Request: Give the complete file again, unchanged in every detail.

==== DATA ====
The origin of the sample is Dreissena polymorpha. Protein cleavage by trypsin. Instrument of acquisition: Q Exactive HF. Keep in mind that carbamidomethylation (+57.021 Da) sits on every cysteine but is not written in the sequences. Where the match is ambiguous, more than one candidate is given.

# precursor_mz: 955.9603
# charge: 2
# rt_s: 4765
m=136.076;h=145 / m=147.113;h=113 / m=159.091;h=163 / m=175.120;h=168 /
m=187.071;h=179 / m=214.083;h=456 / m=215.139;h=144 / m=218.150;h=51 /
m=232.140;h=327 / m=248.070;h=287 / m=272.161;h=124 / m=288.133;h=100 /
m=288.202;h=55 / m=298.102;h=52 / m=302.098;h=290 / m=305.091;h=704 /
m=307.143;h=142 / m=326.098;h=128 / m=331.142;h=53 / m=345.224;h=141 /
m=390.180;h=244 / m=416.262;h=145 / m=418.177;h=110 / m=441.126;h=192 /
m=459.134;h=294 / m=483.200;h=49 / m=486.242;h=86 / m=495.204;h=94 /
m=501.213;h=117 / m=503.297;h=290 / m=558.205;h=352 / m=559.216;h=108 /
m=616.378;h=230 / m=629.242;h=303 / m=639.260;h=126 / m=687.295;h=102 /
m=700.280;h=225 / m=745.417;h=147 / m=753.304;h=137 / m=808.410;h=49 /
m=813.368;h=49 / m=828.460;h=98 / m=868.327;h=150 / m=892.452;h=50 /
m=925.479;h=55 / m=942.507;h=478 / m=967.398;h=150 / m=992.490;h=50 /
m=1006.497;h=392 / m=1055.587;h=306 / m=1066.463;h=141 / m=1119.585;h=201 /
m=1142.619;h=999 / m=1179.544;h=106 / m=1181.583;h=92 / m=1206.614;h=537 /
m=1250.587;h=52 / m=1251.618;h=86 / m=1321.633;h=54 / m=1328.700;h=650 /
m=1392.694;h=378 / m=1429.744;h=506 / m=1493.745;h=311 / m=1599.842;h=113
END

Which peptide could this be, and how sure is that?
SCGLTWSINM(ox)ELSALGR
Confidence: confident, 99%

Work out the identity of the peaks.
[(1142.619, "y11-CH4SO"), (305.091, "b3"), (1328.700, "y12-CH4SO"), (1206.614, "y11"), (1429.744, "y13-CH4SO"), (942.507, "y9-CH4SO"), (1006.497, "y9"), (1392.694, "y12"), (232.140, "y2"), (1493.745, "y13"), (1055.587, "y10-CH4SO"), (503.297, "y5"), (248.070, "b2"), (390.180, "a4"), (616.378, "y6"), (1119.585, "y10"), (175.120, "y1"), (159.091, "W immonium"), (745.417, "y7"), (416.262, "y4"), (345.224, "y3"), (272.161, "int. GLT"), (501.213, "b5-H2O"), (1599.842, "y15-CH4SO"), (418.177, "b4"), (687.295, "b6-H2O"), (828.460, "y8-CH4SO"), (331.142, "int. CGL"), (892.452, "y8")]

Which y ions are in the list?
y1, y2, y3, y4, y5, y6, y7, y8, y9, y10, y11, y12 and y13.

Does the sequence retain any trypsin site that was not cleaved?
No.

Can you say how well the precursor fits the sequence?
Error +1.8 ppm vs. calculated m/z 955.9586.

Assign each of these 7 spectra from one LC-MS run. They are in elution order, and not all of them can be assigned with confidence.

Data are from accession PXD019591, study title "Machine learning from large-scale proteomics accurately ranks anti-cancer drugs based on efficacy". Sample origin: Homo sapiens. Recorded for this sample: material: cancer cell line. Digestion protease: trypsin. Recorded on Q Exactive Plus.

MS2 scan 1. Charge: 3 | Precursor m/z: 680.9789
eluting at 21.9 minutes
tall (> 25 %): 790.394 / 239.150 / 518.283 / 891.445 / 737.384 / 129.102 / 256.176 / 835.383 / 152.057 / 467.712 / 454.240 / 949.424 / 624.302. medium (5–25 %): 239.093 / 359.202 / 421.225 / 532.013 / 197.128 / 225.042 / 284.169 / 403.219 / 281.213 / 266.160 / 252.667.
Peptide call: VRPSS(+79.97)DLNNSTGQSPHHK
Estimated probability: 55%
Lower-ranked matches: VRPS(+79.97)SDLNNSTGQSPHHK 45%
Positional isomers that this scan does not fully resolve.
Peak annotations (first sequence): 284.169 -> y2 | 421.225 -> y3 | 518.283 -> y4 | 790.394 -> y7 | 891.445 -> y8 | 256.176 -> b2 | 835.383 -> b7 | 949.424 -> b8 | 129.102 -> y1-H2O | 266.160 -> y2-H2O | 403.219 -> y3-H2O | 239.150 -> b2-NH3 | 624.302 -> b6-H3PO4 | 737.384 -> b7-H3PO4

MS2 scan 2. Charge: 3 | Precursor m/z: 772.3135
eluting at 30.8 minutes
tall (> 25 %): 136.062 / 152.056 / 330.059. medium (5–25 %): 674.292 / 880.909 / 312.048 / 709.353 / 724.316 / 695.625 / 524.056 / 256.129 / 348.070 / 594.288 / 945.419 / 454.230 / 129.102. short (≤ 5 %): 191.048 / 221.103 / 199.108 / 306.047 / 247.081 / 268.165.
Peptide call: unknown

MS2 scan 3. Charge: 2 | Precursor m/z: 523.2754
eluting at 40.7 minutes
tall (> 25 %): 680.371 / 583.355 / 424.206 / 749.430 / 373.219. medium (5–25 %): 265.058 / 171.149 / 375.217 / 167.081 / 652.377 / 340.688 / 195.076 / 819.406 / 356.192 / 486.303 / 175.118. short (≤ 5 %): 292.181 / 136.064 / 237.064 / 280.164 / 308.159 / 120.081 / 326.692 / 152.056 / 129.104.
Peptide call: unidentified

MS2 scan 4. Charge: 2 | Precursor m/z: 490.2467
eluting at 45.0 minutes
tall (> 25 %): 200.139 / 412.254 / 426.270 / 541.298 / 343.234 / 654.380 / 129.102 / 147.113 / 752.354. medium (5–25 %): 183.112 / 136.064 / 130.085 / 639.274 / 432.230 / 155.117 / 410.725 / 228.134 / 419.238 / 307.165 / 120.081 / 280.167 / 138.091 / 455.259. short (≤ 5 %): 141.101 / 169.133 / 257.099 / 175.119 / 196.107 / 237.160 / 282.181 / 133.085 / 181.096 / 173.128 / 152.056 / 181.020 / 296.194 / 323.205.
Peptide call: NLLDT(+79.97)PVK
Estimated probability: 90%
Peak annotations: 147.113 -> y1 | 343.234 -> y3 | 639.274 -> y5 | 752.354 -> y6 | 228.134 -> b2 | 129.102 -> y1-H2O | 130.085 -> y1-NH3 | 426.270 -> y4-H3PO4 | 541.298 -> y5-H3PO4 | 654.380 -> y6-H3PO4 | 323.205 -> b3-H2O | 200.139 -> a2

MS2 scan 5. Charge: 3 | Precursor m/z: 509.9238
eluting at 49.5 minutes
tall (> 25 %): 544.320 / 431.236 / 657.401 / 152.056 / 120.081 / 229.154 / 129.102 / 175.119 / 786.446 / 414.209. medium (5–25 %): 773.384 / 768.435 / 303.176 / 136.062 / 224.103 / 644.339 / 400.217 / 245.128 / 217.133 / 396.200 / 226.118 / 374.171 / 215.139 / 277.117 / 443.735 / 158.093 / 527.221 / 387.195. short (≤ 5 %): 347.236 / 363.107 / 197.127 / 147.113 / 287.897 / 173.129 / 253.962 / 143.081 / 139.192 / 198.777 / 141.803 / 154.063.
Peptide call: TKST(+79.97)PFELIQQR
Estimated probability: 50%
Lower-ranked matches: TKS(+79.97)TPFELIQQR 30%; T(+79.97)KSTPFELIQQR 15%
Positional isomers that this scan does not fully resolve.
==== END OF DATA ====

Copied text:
The origin of the sample is Dreissena polymorpha. Protein cleavage by trypsin. Instrument of acquisition: Q Exactive HF. Keep in mind that carbamidomethylation (+57.021 Da) sits on every cysteine but is not written in the sequences. Where the match is ambiguous, more than one candidate is given.

# precursor_mz: 955.9603
# charge: 2
# rt_s: 4765
m=136.076;h=145 / m=147.113;h=113 / m=159.091;h=163 / m=175.120;h=168 /
m=187.071;h=179 / m=214.083;h=456 / m=215.139;h=144 / m=218.150;h=51 /
m=232.140;h=327 / m=248.070;h=287 / m=272.161;h=124 / m=288.133;h=100 /
m=288.202;h=55 / m=298.102;h=52 / m=302.098;h=290 / m=305.091;h=704 /
m=307.143;h=142 / m=326.098;h=128 / m=331.142;h=53 / m=345.224;h=141 /
m=390.180;h=244 / m=416.262;h=145 / m=418.177;h=110 / m=441.126;h=192 /
m=459.134;h=294 / m=483.200;h=49 / m=486.242;h=86 / m=495.204;h=94 /
m=501.213;h=117 / m=503.297;h=290 / m=558.205;h=352 / m=559.216;h=108 /
m=616.378;h=230 / m=629.242;h=303 / m=639.260;h=126 / m=687.295;h=102 /
m=700.280;h=225 / m=745.417;h=147 / m=753.304;h=137 / m=808.410;h=49 /
m=813.368;h=49 / m=828.460;h=98 / m=868.327;h=150 / m=892.452;h=50 /
m=925.479;h=55 / m=942.507;h=478 / m=967.398;h=150 / m=992.490;h=50 /
m=1006.497;h=392 / m=1055.587;h=306 / m=1066.463;h=141 / m=1119.585;h=201 /
m=1142.619;h=999 / m=1179.544;h=106 / m=1181.583;h=92 / m=1206.614;h=537 /
m=1250.587;h=52 / m=1251.618;h=86 / m=1321.633;h=54 / m=1328.700;h=650 /
m=1392.694;h=378 / m=1429.744;h=506 / m=1493.745;h=311 / m=1599.842;h=113
END

Which peptide could this be, and how sure is that?
SCGLTWSINM(ox)ELSALGR
Confidence: confident, 99%

Work out the identity of the peaks.
[(1142.619, "y11-CH4SO"), (305.091, "b3"), (1328.700, "y12-CH4SO"), (1206.614, "y11"), (1429.744, "y13-CH4SO"), (942.507, "y9-CH4SO"), (1006.497, "y9"), (1392.694, "y12"), (232.140, "y2"), (1493.745, "y13"), (1055.587, "y10-CH4SO"), (503.297, "y5"), (248.070, "b2"), (390.180, "a4"), (616.378, "y6"), (1119.585, "y10"), (175.120, "y1"), (159.091, "W immonium"), (745.417, "y7"), (416.262, "y4"), (345.224, "y3"), (272.161, "int. GLT"), (501.213, "b5-H2O"), (1599.842, "y15-CH4SO"), (418.177, "b4"), (687.295, "b6-H2O"), (828.460, "y8-CH4SO"), (331.142, "int. CGL"), (892.452, "y8")]

Which y ions are in the list?
y1, y2, y3, y4, y5, y6, y7, y8, y9, y10, y11, y12 and y13.

Does the sequence retain any trypsin site that was not cleaved?
No.

Can you say how well the precursor fits the sequence?
Error +1.8 ppm vs. calculated m/z 955.9586.

Assign each of these 7 spectra from one LC-MS run. They are in elution order, and not all of them can be assigned with confidence.

Data are from accession PXD019591, study title "Machine learning from large-scale proteomics accurately ranks anti-cancer drugs based on efficacy". Sample origin: Homo sapiens. Recorded for this sample: material: cancer cell line. Digestion protease: trypsin. Recorded on Q Exactive Plus.

MS2 scan 1. Charge: 3 | Precursor m/z: 680.9789
eluting at 21.9 minutes
tall (> 25 %): 790.394 / 239.150 / 518.283 / 891.445 / 737.384 / 129.102 / 256.176 / 835.383 / 152.057 / 467.712 / 454.240 / 949.424 / 624.302. medium (5–25 %): 239.093 / 359.202 / 421.225 / 532.013 / 197.128 / 225.042 / 284.169 / 403.219 / 281.213 / 266.160 / 252.667.
Peptide call: VRPSS(+79.97)DLNNSTGQSPHHK
Estimated probability: 55%
Lower-ranked matches: VRPS(+79.97)SDLNNSTGQSPHHK 45%
Positional isomers that this scan does not fully resolve.
Peak annotations (first sequence): 284.169 -> y2 | 421.225 -> y3 | 518.283 -> y4 | 790.394 -> y7 | 891.445 -> y8 | 256.176 -> b2 | 835.383 -> b7 | 949.424 -> b8 | 129.102 -> y1-H2O | 266.160 -> y2-H2O | 403.219 -> y3-H2O | 239.150 -> b2-NH3 | 624.302 -> b6-H3PO4 | 737.384 -> b7-H3PO4

MS2 scan 2. Charge: 3 | Precursor m/z: 772.3135
eluting at 30.8 minutes
tall (> 25 %): 136.062 / 152.056 / 330.059. medium (5–25 %): 674.292 / 880.909 / 312.048 / 709.353 / 724.316 / 695.625 / 524.056 / 256.129 / 348.070 / 594.288 / 945.419 / 454.230 / 129.102. short (≤ 5 %): 191.048 / 221.103 / 199.108 / 306.047 / 247.081 / 268.165.
Peptide call: unknown

MS2 scan 3. Charge: 2 | Precursor m/z: 523.2754
eluting at 40.7 minutes
tall (> 25 %): 680.371 / 583.355 / 424.206 / 749.430 / 373.219. medium (5–25 %): 265.058 / 171.149 / 375.217 / 167.081 / 652.377 / 340.688 / 195.076 / 819.406 / 356.192 / 486.303 / 175.118. short (≤ 5 %): 292.181 / 136.064 / 237.064 / 280.164 / 308.159 / 120.081 / 326.692 / 152.056 / 129.104.
Peptide call: unidentified

MS2 scan 4. Charge: 2 | Precursor m/z: 490.2467
eluting at 45.0 minutes
tall (> 25 %): 200.139 / 412.254 / 426.270 / 541.298 / 343.234 / 654.380 / 129.102 / 147.113 / 752.354. medium (5–25 %): 183.112 / 136.064 / 130.085 / 639.274 / 432.230 / 155.117 / 410.725 / 228.134 / 419.238 / 307.165 / 120.081 / 280.167 / 138.091 / 455.259. short (≤ 5 %): 141.101 / 169.133 / 257.099 / 175.119 / 196.107 / 237.160 / 282.181 / 133.085 / 181.096 / 173.128 / 152.056 / 181.020 / 296.194 / 323.205.
Peptide call: NLLDT(+79.97)PVK
Estimated probability: 90%
Peak annotations: 147.113 -> y1 | 343.234 -> y3 | 639.274 -> y5 | 752.354 -> y6 | 228.134 -> b2 | 129.102 -> y1-H2O | 130.085 -> y1-NH3 | 426.270 -> y4-H3PO4 | 541.298 -> y5-H3PO4 | 654.380 -> y6-H3PO4 | 323.205 -> b3-H2O | 200.139 -> a2

MS2 scan 5. Charge: 3 | Precursor m/z: 509.9238
eluting at 49.5 minutes
tall (> 25 %): 544.320 / 431.236 / 657.401 / 152.056 / 120.081 / 229.154 / 129.102 / 175.119 / 786.446 / 414.209. medium (5–25 %): 773.384 / 768.435 / 303.176 / 136.062 / 224.103 / 644.339 / 400.217 / 245.128 / 217.133 / 396.200 / 226.118 / 374.171 / 215.139 / 277.117 / 443.735 / 158.093 / 527.221 / 387.195. short (≤ 5 %): 347.236 / 363.107 / 197.127 / 147.113 / 287.897 / 173.129 / 253.962 / 143.081 / 139.192 / 198.777 / 141.803 / 154.063.
Peptide call: TKST(+79.97)PFELIQQR
Estimated probability: 50%
Lower-ranked matches: TKS(+79.97)TPFELIQQR 30%; T(+79.97)KSTPFELIQQR 15%
Positional isomers that this scan does not fully resolve.